Darwish was joined on the project by well-known composers John Debney and David Shire. Each composer represents one of the Abrahamic religions: Darwish for Islam, Debney for Christianity and Shire for Judaism.
Similarly, the symphony is divided into four movements, arranged chronologically. The first, “Earth”, begins with the creation of man and the search for God. “Peace” represents Judaism, “Love” represents Christianity and “Tolerance” represents Islam.
“Religion is one of the most complicated and controversial subjects, and it’s extremely difficult to present it on a music platform,” Darwish said. “It must justify the purity and depth of the religion.”
Creating the symphony was a painstaking and precise process that Darwish says the composers and creative directors were more than prepared to undertake.
To bring their music to life, the composers have called upon the talents of international orchestras, choirs, singers and soloists.
The resulting symphony is a musical experience of epic proportions with a decidedly cinematic flair.
It’s easy to note the bloat of several great moments throughout the play that seem straight out of a movie. With these composers, it’s no surprise.
Shire is a renowned pianist and composer of stage and screen. A piano player in the pit for Broadway’s original “Funny Girl” series, he became a regular accompanist for legend Barbra Streisand. He has composed film scores for “The Conversation”, “All the President’s Men” and more. Additionally, he composed the Broadway adaptation of “Big” and composed and contributed to several other musicals.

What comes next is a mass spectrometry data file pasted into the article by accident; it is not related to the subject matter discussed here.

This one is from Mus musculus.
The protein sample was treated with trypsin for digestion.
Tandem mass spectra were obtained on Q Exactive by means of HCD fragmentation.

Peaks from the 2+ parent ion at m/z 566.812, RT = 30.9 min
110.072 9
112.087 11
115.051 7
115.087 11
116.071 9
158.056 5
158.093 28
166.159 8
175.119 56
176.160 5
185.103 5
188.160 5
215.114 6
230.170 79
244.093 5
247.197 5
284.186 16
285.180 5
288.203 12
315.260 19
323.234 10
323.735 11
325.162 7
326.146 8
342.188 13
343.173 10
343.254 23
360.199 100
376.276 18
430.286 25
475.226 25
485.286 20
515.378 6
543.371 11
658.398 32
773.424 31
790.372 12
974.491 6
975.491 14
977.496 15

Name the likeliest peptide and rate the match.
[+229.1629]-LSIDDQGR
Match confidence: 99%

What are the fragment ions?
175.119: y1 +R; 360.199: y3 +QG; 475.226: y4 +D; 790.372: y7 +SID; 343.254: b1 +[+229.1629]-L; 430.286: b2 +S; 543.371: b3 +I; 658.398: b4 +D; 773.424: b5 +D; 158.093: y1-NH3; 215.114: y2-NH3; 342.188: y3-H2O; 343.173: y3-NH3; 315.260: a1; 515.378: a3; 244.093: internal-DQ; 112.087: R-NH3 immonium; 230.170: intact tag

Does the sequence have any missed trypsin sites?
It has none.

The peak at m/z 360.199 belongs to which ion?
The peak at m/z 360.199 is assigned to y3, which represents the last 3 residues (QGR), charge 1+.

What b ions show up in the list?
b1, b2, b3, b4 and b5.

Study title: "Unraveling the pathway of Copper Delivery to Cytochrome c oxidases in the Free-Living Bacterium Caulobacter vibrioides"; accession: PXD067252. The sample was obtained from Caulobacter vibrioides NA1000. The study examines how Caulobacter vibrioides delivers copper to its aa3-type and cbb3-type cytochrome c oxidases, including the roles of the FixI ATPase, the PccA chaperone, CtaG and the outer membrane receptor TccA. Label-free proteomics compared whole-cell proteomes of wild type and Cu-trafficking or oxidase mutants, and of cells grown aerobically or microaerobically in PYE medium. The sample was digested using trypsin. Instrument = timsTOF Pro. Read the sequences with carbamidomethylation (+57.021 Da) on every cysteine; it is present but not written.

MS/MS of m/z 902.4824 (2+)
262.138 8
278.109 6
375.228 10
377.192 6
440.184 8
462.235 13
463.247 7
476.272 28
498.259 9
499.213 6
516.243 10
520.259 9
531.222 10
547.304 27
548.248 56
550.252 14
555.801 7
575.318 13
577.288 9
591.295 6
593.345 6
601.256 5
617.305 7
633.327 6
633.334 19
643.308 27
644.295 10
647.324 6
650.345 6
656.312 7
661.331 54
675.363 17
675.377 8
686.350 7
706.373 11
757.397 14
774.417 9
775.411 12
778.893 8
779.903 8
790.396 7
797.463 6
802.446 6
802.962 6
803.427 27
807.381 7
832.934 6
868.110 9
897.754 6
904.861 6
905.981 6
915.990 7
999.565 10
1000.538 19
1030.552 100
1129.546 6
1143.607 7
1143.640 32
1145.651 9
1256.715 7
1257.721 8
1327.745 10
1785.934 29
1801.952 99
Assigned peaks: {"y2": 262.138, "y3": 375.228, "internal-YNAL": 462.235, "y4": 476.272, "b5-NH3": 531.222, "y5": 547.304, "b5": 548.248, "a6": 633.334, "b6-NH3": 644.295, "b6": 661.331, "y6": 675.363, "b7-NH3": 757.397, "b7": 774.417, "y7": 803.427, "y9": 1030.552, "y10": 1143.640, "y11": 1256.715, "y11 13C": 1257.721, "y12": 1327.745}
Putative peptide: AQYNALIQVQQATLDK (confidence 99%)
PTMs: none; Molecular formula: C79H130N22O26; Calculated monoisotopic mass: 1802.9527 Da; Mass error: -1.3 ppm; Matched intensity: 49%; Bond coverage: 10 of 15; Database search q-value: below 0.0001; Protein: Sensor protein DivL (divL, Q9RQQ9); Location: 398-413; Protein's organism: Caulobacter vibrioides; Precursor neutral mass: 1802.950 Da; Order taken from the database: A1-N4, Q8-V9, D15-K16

Debney is above all a composer for the cinema. He is a regular collaborator on Disney projects and has composed the music for “Elf” and others. More specifically, he composed the score for “The Passion of the Christ” by Mel Gibson.
“We selected film composers specifically,” Darwish said. “They’re the best because they’re experts at creating stories to melodies that you can visualize easily.”
Darwish himself is a frequent contributor to the Abu Dhabi Festival. His debut album, “Waves of My Life,” was commissioned by the festival in 2018 – as was his “Hekayat” symphony, which was recorded amid the COVID-19 lockdown by 128 artists around the world.
He draws inspiration from the diversity of his home country, as well as Islam and other cinematic influences.
“Being born into a Muslim household in an Arab country, I have that Arabic audio in my ears and of course classical training and film influences,” Darwish said. “I created a fusion between the two.”
Just as the cinematic sound prevails throughout the piece, the music contains several Arabic influences. The percussion line was created with a mix of classical and Arabic instruments and percussion techniques. The symphony includes instruments like the duduk – an Armenian wind instrument – and the ney – a flute that plays an important role in Arabic music and is played by blowing air over a top hole in the instrument.
The symphony is enhanced by the narration of poems, lyrics and various scriptures throughout, telling the story of the Abrahamic religions that culminates in a celebration of harmony.